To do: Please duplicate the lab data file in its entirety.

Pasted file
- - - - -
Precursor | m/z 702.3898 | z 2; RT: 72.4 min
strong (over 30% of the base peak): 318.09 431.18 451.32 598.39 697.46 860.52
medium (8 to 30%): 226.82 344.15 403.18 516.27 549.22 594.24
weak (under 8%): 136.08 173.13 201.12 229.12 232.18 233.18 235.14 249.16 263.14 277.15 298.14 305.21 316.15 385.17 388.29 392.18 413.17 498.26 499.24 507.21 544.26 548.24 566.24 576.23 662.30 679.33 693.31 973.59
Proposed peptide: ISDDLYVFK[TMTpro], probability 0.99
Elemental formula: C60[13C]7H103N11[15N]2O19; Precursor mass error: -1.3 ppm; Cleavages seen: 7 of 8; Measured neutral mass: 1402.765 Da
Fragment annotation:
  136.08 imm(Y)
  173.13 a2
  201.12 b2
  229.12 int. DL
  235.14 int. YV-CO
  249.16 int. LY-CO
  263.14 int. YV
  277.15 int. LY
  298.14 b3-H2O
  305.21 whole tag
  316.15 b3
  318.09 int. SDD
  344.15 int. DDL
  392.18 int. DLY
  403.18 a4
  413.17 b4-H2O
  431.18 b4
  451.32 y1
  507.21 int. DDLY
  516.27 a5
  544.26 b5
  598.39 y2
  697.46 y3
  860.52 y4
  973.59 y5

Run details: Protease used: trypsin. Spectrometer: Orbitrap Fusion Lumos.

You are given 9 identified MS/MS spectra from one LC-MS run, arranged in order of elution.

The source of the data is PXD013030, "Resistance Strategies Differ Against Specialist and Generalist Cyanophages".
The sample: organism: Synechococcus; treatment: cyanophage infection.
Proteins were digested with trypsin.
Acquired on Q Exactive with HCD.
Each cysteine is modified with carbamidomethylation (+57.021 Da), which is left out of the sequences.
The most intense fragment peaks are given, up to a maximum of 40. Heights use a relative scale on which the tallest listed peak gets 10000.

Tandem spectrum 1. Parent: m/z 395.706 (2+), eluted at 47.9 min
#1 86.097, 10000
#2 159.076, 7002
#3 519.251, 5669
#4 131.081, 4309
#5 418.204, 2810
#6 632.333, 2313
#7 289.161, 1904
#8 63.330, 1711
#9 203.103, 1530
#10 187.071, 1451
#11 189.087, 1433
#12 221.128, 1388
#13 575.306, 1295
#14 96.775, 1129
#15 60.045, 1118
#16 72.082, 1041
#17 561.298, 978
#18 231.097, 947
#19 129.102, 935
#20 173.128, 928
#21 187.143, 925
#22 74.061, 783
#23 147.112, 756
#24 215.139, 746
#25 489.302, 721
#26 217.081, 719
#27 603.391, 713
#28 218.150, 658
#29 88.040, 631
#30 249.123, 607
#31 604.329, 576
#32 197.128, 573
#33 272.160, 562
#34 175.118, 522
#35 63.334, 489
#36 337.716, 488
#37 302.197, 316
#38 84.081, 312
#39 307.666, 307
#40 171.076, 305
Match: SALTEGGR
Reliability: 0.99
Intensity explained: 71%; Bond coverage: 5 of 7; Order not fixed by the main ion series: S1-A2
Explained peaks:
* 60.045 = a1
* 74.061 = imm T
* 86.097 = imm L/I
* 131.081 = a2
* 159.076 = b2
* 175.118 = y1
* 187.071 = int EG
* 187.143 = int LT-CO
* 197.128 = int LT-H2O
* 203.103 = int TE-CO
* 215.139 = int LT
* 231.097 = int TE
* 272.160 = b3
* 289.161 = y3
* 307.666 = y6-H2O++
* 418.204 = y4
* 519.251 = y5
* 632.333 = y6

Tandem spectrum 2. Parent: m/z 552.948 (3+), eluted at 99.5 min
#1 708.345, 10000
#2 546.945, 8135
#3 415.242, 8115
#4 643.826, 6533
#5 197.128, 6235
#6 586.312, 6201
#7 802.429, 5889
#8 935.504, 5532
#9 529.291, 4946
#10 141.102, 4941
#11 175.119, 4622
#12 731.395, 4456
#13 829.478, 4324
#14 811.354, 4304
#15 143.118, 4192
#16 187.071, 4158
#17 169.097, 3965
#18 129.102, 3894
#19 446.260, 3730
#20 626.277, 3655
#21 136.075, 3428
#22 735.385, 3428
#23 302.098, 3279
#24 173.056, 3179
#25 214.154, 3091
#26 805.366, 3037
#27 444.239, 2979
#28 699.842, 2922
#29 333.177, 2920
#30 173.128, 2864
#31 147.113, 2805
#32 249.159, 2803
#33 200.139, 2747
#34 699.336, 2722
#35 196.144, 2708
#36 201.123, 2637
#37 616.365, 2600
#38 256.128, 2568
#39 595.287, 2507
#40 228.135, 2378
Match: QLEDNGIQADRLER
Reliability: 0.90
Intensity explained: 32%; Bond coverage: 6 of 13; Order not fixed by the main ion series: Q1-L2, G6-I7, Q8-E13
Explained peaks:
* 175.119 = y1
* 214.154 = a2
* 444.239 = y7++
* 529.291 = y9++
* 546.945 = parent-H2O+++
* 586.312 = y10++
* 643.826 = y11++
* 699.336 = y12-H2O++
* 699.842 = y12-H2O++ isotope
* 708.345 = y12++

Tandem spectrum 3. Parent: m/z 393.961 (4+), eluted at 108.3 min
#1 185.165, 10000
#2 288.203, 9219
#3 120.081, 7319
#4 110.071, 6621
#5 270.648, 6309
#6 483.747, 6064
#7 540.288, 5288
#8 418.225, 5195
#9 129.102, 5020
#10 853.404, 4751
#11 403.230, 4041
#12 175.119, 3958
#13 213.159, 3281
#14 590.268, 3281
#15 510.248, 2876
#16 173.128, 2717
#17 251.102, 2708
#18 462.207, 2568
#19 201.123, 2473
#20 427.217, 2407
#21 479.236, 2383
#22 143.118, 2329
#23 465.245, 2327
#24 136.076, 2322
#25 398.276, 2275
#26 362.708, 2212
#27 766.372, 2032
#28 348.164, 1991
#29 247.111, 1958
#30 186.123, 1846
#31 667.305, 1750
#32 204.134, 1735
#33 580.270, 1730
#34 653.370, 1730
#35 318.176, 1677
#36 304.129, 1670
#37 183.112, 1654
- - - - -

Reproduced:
Precursor | m/z 702.3898 | z 2; RT: 72.4 min
strong (over 30% of the base peak): 318.09 431.18 451.32 598.39 697.46 860.52
medium (8 to 30%): 226.82 344.15 403.18 516.27 549.22 594.24
weak (under 8%): 136.08 173.13 201.12 229.12 232.18 233.18 235.14 249.16 263.14 277.15 298.14 305.21 316.15 385.17 388.29 392.18 413.17 498.26 499.24 507.21 544.26 548.24 566.24 576.23 662.30 679.33 693.31 973.59
Proposed peptide: ISDDLYVFK[TMTpro], probability 0.99
Elemental formula: C60[13C]7H103N11[15N]2O19; Precursor mass error: -1.3 ppm; Cleavages seen: 7 of 8; Measured neutral mass: 1402.765 Da
Fragment annotation:
  136.08 imm(Y)
  173.13 a2
  201.12 b2
  229.12 int. DL
  235.14 int. YV-CO
  249.16 int. LY-CO
  263.14 int. YV
  277.15 int. LY
  298.14 b3-H2O
  305.21 whole tag
  316.15 b3
  318.09 int. SDD
  344.15 int. DDL
  392.18 int. DLY
  403.18 a4
  413.17 b4-H2O
  431.18 b4
  451.32 y1
  507.21 int. DDLY
  516.27 a5
  544.26 b5
  598.39 y2
  697.46 y3
  860.52 y4
  973.59 y5

Run details: Protease used: trypsin. Spectrometer: Orbitrap Fusion Lumos.

You are given 9 identified MS/MS spectra from one LC-MS run, arranged in order of elution.

The source of the data is PXD013030, "Resistance Strategies Differ Against Specialist and Generalist Cyanophages".
The sample: organism: Synechococcus; treatment: cyanophage infection.
Proteins were digested with trypsin.
Acquired on Q Exactive with HCD.
Each cysteine is modified with carbamidomethylation (+57.021 Da), which is left out of the sequences.
The most intense fragment peaks are given, up to a maximum of 40. Heights use a relative scale on which the tallest listed peak gets 10000.

Tandem spectrum 1. Parent: m/z 395.706 (2+), eluted at 47.9 min
#1 86.097, 10000
#2 159.076, 7002
#3 519.251, 5669
#4 131.081, 4309
#5 418.204, 2810
#6 632.333, 2313
#7 289.161, 1904
#8 63.330, 1711
#9 203.103, 1530
#10 187.071, 1451
#11 189.087, 1433
#12 221.128, 1388
#13 575.306, 1295
#14 96.775, 1129
#15 60.045, 1118
#16 72.082, 1041
#17 561.298, 978
#18 231.097, 947
#19 129.102, 935
#20 173.128, 928
#21 187.143, 925
#22 74.061, 783
#23 147.112, 756
#24 215.139, 746
#25 489.302, 721
#26 217.081, 719
#27 603.391, 713
#28 218.150, 658
#29 88.040, 631
#30 249.123, 607
#31 604.329, 576
#32 197.128, 573
#33 272.160, 562
#34 175.118, 522
#35 63.334, 489
#36 337.716, 488
#37 302.197, 316
#38 84.081, 312
#39 307.666, 307
#40 171.076, 305
Match: SALTEGGR
Reliability: 0.99
Intensity explained: 71%; Bond coverage: 5 of 7; Order not fixed by the main ion series: S1-A2
Explained peaks:
* 60.045 = a1
* 74.061 = imm T
* 86.097 = imm L/I
* 131.081 = a2
* 159.076 = b2
* 175.118 = y1
* 187.071 = int EG
* 187.143 = int LT-CO
* 197.128 = int LT-H2O
* 203.103 = int TE-CO
* 215.139 = int LT
* 231.097 = int TE
* 272.160 = b3
* 289.161 = y3
* 307.666 = y6-H2O++
* 418.204 = y4
* 519.251 = y5
* 632.333 = y6

Tandem spectrum 2. Parent: m/z 552.948 (3+), eluted at 99.5 min
#1 708.345, 10000
#2 546.945, 8135
#3 415.242, 8115
#4 643.826, 6533
#5 197.128, 6235
#6 586.312, 6201
#7 802.429, 5889
#8 935.504, 5532
#9 529.291, 4946
#10 141.102, 4941
#11 175.119, 4622
#12 731.395, 4456
#13 829.478, 4324
#14 811.354, 4304
#15 143.118, 4192
#16 187.071, 4158
#17 169.097, 3965
#18 129.102, 3894
#19 446.260, 3730
#20 626.277, 3655
#21 136.075, 3428
#22 735.385, 3428
#23 302.098, 3279
#24 173.056, 3179
#25 214.154, 3091
#26 805.366, 3037
#27 444.239, 2979
#28 699.842, 2922
#29 333.177, 2920
#30 173.128, 2864
#31 147.113, 2805
#32 249.159, 2803
#33 200.139, 2747
#34 699.336, 2722
#35 196.144, 2708
#36 201.123, 2637
#37 616.365, 2600
#38 256.128, 2568
#39 595.287, 2507
#40 228.135, 2378
Match: QLEDNGIQADRLER
Reliability: 0.90
Intensity explained: 32%; Bond coverage: 6 of 13; Order not fixed by the main ion series: Q1-L2, G6-I7, Q8-E13
Explained peaks:
* 175.119 = y1
* 214.154 = a2
* 444.239 = y7++
* 529.291 = y9++
* 546.945 = parent-H2O+++
* 586.312 = y10++
* 643.826 = y11++
* 699.336 = y12-H2O++
* 699.842 = y12-H2O++ isotope
* 708.345 = y12++

Tandem spectrum 3. Parent: m/z 393.961 (4+), eluted at 108.3 min
#1 185.165, 10000
#2 288.203, 9219
#3 120.081, 7319
#4 110.071, 6621
#5 270.648, 6309
#6 483.747, 6064
#7 540.288, 5288
#8 418.225, 5195
#9 129.102, 5020
#10 853.404, 4751
#11 403.230, 4041
#12 175.119, 3958
#13 213.159, 3281
#14 590.268, 3281
#15 510.248, 2876
#16 173.128, 2717
#17 251.102, 2708
#18 462.207, 2568
#19 201.123, 2473
#20 427.217, 2407
#21 479.236, 2383
#22 143.118, 2329
#23 465.245, 2327
#24 136.076, 2322
#25 398.276, 2275
#26 362.708, 2212
#27 766.372, 2032
#28 348.164, 1991
#29 247.111, 1958
#30 186.123, 1846
#31 667.305, 1750
#32 204.134, 1735
#33 580.270, 1730
#34 653.370, 1730
#35 318.176, 1677
#36 304.129, 1670
#37 183.112, 1654